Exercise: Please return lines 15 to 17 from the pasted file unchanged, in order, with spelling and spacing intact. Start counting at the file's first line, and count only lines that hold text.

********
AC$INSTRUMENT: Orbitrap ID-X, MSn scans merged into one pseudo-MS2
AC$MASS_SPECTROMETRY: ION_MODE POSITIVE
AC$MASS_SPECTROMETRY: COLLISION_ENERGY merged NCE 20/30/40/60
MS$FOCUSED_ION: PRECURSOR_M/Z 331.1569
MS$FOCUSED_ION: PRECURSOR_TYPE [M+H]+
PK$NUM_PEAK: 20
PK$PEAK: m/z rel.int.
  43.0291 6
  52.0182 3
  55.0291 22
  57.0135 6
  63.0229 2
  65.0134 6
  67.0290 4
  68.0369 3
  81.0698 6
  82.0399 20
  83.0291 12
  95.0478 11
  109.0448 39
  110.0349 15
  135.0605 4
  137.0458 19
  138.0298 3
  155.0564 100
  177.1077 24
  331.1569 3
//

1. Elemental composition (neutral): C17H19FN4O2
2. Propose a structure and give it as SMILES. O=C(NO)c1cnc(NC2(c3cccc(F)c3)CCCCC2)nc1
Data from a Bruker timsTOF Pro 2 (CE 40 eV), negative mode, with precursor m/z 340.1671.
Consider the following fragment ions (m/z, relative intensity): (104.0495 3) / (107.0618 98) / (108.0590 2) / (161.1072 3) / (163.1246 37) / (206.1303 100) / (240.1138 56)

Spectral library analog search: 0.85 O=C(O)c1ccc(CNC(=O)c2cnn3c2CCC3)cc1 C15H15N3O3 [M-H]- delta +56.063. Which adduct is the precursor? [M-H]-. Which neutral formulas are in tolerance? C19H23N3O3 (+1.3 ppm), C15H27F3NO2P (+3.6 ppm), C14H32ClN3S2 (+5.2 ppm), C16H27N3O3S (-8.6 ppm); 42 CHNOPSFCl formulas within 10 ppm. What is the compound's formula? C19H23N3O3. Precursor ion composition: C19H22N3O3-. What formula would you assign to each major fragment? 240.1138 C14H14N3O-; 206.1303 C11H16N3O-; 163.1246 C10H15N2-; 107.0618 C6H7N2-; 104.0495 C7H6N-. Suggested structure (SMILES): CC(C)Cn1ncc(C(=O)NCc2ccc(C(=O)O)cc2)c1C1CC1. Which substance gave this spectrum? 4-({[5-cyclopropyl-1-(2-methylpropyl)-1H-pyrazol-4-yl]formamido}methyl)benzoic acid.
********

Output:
  68.0369 3
  81.0698 6
  82.0399 20